I’m not loving this, but there just isn’t any way around it.  I have proposals due, and they don’t write themselves.  And they aren’t casual, “Oh, wouldn’t it be nice if we had some extra money for new programming?” kinds of proposals.  No, these are the ones that will keep the core of my program up and running, these are the do-or-die kind.  Not only do they need to be written, we need to get them.  Period.

I’m not working alone.  Last week, Mopsy and my boss were both here on Sunday, too.  And they’ll be here both days this weekend.  So there’s the whole comeraderie thing going on.  And that means a lot.

Still.  Two weekends in a row?  It has me feeling … stressed … worn out …   When, exactly, was it that I was lazing on that verandah overlooking the Caribbean Sea?  Feels like about 25 years ago right now.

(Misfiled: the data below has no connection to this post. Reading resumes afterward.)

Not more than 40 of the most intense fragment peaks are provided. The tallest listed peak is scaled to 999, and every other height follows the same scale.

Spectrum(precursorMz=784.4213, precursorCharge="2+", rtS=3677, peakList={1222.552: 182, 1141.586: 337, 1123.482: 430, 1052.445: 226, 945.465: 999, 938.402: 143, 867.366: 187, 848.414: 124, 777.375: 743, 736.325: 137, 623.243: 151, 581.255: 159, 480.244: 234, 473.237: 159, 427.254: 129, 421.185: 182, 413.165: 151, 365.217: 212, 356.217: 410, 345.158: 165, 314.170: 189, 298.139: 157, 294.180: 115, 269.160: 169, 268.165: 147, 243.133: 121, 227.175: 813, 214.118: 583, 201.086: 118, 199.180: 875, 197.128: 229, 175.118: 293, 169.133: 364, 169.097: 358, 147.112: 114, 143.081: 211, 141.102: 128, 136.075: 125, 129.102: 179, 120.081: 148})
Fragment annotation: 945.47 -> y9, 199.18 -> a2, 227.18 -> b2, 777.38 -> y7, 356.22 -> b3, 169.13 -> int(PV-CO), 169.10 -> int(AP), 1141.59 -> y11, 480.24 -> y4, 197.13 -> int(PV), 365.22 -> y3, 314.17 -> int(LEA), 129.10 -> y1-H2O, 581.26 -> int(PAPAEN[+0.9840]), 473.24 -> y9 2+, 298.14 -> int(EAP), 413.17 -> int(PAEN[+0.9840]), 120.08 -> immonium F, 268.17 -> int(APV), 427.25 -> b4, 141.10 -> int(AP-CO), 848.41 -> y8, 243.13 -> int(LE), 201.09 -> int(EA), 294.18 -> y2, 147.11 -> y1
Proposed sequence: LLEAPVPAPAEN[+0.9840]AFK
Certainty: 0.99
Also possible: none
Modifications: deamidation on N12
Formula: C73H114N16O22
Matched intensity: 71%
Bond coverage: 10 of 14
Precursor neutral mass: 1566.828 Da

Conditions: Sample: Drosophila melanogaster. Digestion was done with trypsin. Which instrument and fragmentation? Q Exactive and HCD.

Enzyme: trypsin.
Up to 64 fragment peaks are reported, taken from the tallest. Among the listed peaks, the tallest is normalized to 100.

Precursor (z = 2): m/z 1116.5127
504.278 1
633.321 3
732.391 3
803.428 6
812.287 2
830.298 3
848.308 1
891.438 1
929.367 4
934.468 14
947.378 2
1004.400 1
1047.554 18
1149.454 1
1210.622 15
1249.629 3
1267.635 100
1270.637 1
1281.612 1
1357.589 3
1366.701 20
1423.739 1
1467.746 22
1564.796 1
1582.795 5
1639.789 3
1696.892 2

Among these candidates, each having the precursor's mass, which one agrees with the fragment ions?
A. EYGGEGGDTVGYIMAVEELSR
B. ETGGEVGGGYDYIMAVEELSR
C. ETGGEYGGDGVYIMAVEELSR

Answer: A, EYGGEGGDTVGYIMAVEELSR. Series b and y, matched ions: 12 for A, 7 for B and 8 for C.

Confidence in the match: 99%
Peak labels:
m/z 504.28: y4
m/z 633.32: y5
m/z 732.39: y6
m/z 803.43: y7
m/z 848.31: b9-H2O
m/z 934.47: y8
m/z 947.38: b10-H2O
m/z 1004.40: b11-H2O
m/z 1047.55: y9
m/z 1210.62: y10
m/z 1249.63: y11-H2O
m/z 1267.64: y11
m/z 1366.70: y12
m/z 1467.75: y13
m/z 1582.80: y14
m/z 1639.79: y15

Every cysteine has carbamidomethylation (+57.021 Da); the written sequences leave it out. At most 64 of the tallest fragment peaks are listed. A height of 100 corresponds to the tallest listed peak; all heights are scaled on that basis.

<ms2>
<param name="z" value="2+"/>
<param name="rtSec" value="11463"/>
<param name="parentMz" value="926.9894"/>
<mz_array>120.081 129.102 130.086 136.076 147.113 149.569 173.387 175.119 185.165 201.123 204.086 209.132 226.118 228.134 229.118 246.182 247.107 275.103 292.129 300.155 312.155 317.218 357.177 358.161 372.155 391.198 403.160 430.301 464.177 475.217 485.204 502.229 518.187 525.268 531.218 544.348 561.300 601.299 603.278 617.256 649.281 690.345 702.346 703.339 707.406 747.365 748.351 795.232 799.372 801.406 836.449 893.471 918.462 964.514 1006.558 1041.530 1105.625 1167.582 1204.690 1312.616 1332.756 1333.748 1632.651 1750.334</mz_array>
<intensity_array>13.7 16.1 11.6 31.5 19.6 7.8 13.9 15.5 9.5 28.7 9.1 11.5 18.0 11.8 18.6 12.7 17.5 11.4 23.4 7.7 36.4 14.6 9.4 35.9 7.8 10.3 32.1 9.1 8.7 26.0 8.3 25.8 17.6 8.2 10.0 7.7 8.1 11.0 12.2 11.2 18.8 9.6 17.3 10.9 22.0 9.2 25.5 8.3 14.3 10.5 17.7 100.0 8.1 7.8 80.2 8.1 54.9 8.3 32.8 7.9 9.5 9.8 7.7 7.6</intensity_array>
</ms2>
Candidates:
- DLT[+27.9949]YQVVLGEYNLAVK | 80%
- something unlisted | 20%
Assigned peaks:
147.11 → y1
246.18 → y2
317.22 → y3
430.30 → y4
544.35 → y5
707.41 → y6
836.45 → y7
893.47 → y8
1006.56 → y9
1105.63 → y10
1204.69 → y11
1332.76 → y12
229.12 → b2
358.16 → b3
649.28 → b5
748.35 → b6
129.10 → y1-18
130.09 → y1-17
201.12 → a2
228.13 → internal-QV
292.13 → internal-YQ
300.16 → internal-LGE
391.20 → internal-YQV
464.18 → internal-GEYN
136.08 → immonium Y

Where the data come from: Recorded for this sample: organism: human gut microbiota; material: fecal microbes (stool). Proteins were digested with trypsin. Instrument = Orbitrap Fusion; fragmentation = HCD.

But tonight I took a break.  Tonight I went to see a wild bunch of friends, one of whom arrived with Thin Mints and Tagalongs for me!  So maybe life’s not so bad after all.

Check out today’s slices over at Two Writing Teachers!

What Love Has to Do with It

My head hurts when I try to think of what is or isn’t true about AC, about me and AC, about what I really think is possible with me and AC.  I’ve been in Jamaica for a week.  I’ve spoken to him a dozen times, seen him once.

He’s fine, of course.  Not ideally fine — his little restaurant/bar doesn’t seem to be open, half of his property is overgrown, he’s down to only one dog — but he’s fine all the same.  His guest house has a spiffy new website, which it’s certain that he in his utter computer un-savvy-ness did not create.  He’s looking strong and healthy … he’s fine.